Differentiating between anatomical and functional popliteal entrapment syndrome is important as they typically have differing clinical courses and are present in different patient populations. Functional popliteal entrapment syndrome is typically seen in younger competitive athletes, often describing vigorous exercise training prior to the onset of symptoms. Most of these patients have undergone extensive orthopedic evaluation consisting of compartment pressure testing, which is often positive in patients with functional entrapment, leading to a diagnosis of CECS alone and the patient undergoing a fasciotomy without relief of symptoms [10]. Differentiating between Popliteal Artery Entrapment Syndrome (PAES) and Chronic Exertional Compartment Syndrome (CECS) based on history alone can be tricky since both can present with deep calf pain, specifically in the superficial posterior compartment, that classically occurs during exercise alone. Symptoms include pain and cramping throughout the leg during exercise that improves following cessation of exercise. A physical exam can be helpful in the diagnosis of PAES. First, the examiner should palpate the Dorsalis Pedis (DP) pulse with the foot in the neutral position. Regardless of what the examiner finds with the DP pulse with the foot in the neutral position, the examiner should then have the patient perform both the plantar and dorsal flexion of the foot, with the DP pulse either disappearing or becoming weaker in either position, but rarely in both [11]. When the patient is plantar and dorsal flexing the foot, the gastrocnemius muscle, whose head is inserted at the level of the popliteal fossa, contracts, causing the muscle to stiffen and compress the popliteal fossa, which can lead to sudden changes in the DP and PT pulses. Various imagining modalities are currently used to work up PAES, such as Doppler ultrasound, ABI, or MRI, depending on the institution. The surgical treatment for PAES is a partial division of the medial head of the gastrocnemius, along with partial removal of the small fibers of the soleus. A recent study found that only 77% of patients with functional PAES have found a complete resolution of symptoms following surgery. In Turnipseed et al. [12], they evaluated 240 patients with atypical lower extremity claudication and found that thirty percent of patients with CECS, also had positive entrapment screening studies. In another cohort they evaluated patients with PAES, and reported an 86% incidence of concomitant CECS [9].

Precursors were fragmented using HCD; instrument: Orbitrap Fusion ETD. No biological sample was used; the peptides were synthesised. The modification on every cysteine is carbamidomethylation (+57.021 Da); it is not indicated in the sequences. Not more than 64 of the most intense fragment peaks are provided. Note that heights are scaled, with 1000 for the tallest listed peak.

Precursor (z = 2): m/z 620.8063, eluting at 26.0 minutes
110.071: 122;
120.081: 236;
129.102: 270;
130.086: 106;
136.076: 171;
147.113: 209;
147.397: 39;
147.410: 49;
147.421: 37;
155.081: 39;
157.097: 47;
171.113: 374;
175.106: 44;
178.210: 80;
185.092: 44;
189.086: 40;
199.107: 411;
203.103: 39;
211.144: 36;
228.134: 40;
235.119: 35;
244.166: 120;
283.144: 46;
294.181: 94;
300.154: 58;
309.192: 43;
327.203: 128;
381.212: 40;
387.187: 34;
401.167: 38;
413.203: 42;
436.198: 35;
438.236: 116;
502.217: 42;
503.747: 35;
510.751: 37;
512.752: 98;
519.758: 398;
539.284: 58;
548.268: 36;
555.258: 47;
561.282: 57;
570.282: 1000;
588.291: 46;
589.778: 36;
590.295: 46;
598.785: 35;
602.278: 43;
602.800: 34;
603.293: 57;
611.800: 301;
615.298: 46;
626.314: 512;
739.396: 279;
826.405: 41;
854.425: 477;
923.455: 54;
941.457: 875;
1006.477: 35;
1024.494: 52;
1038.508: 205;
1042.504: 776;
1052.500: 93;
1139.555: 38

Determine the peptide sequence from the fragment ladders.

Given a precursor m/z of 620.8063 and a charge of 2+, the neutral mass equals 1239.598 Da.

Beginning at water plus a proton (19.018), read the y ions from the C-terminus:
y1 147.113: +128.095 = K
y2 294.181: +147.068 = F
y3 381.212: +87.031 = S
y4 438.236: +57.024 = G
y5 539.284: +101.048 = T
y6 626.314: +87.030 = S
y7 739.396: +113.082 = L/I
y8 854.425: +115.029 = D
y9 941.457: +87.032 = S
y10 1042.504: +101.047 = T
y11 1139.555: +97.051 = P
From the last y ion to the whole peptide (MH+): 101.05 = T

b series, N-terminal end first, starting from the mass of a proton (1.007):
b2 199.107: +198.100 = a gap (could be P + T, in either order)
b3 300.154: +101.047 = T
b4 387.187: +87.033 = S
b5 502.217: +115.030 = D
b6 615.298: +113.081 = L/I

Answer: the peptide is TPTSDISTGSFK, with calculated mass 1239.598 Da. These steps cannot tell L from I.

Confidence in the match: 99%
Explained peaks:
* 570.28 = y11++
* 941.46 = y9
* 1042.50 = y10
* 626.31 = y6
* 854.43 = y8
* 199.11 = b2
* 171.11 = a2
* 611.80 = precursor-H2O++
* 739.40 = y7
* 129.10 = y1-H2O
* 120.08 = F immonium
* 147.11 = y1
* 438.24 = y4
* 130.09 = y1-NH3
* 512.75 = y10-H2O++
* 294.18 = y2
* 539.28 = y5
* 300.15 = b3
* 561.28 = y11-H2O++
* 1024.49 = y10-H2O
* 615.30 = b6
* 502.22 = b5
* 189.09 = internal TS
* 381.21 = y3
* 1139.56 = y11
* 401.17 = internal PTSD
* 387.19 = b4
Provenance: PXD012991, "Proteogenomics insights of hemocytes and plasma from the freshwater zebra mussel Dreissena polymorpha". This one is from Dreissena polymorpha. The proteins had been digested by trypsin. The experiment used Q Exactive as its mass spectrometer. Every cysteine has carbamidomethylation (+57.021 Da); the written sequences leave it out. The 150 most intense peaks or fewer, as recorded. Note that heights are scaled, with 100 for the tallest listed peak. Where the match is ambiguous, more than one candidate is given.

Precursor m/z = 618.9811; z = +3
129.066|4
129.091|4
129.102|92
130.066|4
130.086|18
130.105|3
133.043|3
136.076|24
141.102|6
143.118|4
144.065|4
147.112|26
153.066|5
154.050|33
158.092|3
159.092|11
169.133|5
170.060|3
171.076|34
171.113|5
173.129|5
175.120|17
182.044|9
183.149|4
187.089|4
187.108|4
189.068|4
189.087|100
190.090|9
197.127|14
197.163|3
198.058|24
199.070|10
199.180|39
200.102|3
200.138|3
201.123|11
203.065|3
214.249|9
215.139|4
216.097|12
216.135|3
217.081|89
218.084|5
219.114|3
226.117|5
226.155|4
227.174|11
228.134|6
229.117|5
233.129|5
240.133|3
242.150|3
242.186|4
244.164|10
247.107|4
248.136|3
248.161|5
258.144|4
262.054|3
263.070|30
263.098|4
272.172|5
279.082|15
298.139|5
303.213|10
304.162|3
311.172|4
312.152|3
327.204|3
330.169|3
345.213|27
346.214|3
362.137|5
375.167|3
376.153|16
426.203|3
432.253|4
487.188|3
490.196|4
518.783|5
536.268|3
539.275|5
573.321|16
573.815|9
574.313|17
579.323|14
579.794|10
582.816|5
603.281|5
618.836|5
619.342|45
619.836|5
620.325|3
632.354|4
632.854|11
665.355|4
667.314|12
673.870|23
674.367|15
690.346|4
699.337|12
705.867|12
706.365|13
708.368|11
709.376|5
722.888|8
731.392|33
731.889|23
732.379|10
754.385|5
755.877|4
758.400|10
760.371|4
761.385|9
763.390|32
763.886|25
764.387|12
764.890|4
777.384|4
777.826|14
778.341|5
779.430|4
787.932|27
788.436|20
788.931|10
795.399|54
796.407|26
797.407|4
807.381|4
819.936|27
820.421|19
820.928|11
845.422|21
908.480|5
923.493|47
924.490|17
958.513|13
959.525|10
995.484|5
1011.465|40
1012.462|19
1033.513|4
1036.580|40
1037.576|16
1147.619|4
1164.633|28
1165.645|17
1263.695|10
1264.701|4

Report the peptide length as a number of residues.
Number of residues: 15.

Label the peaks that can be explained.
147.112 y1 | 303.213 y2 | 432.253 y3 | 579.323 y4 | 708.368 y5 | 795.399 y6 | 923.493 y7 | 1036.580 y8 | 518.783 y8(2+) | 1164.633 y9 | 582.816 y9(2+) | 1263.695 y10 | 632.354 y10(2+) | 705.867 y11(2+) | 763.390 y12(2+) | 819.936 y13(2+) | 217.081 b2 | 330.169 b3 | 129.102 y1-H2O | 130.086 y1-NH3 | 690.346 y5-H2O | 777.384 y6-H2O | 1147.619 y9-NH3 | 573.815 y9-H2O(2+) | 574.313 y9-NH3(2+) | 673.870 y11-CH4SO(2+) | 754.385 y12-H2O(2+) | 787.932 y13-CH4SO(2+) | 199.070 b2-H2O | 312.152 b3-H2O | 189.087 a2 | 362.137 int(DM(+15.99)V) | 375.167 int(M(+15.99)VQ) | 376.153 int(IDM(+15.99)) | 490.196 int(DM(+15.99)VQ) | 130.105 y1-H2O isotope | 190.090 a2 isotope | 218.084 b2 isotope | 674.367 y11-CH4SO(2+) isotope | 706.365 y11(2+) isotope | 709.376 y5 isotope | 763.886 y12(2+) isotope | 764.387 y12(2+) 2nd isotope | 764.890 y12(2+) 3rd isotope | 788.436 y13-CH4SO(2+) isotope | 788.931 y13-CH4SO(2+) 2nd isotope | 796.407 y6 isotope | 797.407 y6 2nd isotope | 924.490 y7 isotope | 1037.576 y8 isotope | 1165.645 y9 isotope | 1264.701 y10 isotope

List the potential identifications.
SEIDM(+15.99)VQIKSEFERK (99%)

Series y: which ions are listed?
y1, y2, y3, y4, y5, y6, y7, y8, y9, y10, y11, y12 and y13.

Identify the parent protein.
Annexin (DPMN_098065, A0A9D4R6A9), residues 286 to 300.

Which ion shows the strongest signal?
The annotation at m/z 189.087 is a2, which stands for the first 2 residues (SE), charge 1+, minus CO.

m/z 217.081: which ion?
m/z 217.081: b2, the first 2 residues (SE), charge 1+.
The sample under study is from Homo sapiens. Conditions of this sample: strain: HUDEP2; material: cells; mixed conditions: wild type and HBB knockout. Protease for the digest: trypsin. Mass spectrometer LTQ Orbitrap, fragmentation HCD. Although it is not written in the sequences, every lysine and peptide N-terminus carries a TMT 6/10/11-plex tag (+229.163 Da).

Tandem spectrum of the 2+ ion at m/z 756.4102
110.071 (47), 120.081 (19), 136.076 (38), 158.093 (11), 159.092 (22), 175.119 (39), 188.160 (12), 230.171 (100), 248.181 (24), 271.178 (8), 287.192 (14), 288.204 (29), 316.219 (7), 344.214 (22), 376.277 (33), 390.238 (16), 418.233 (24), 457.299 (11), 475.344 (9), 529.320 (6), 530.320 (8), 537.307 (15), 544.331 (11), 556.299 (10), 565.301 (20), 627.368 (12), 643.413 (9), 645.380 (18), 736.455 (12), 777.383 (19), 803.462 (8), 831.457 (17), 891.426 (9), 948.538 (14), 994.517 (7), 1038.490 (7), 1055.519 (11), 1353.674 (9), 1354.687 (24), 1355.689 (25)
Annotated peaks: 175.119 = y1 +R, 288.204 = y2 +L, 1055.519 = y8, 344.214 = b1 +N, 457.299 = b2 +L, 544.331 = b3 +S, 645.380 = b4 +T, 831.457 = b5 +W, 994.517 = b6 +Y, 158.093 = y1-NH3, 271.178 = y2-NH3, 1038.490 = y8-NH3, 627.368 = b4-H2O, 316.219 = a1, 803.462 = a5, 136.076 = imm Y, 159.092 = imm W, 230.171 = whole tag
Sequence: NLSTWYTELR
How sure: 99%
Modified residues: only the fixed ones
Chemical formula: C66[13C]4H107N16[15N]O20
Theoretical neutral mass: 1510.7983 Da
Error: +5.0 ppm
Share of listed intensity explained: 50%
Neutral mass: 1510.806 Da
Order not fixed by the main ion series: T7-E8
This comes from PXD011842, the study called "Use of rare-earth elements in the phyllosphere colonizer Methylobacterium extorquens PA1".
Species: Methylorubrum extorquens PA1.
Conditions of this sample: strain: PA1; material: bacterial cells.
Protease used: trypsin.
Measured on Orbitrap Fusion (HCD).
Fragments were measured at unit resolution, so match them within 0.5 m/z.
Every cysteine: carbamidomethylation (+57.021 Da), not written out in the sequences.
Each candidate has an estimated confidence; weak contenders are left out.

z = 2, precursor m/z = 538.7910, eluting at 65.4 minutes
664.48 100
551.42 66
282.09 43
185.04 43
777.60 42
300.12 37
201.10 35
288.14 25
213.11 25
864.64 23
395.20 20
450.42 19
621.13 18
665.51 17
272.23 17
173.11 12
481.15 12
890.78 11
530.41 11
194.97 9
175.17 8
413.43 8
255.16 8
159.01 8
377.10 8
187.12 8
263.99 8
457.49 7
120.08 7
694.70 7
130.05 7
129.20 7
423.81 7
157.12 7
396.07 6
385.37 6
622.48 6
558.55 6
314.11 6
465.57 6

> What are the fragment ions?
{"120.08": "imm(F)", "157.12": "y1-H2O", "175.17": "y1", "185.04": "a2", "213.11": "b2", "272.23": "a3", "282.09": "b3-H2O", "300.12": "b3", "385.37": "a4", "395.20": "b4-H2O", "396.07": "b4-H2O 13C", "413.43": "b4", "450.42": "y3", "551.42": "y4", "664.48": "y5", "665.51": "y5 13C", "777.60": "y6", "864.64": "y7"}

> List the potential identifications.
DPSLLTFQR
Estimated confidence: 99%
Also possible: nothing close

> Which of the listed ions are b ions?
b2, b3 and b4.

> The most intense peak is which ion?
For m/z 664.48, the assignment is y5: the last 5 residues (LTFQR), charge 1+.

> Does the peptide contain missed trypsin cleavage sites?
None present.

For CECS, the intramuscular pressure criteria described by Pedowtiz et al. [10] for diagnosis of CECS of the lower extremity is commonly used (1) pre-exercise pressure >15mm Hg, (2) a1- minute postexercise pressure of >30mm Hg. The surgical treatment for patients diagnosed with CECS includes a fasciotomy of all four compartments of the lower extremity. Patients with CECS are classically worked up for PAES alone prior to a diagnosis, leading to a long delay in treatment. Due to the similarity in symptom presentation between PAES and CECS, and without specific physical exam findings, we recommend the diagnostic protocol for either diagnosis, including vascular imaging such as Doppler ultrasound or MRA, along with measurement in compartment pressures. Doing this would prevent patients from undergoing one surgery rather than multiple, as did the patients in this study. Over 75% of athletes with functional PAES were able to return to prior activity levels following a fasciotomy and partial removal of the medial head of the gastrocnemius muscle [12]. Several of these patients were unable to return to their prior activity levels after their initial fasciotomy for CECS, suggesting that the concurrent diagnosis of PAES was either missed or developed following the fasciotomy. Considering the well-documented nature of functional PAES being misdiagnosed or mistreated for CECS, a workup to rule out the presence of FPAES with screening ABIs and a CTA with provocative maneuvers should be considered in all patients with CECS prior to surgery. This would allow for them to be treated surgically at the same time if both are present. The posterior compartment is already exposed for the partial removal of the medial head of the gastrocnemius; additionally, releasing the superficial and deep posterior compartments during the same procedure provides this convivence and prevents secondary surgeries afterward. Additionally, the morbidity of four-compartment fasciotomies remains relatively low, with major complications occurring 8.3% of the time, further backing the benefit of performing in patients with functional popliteal entrapment syndrome regardless of which compartments the symptoms are localized to [13].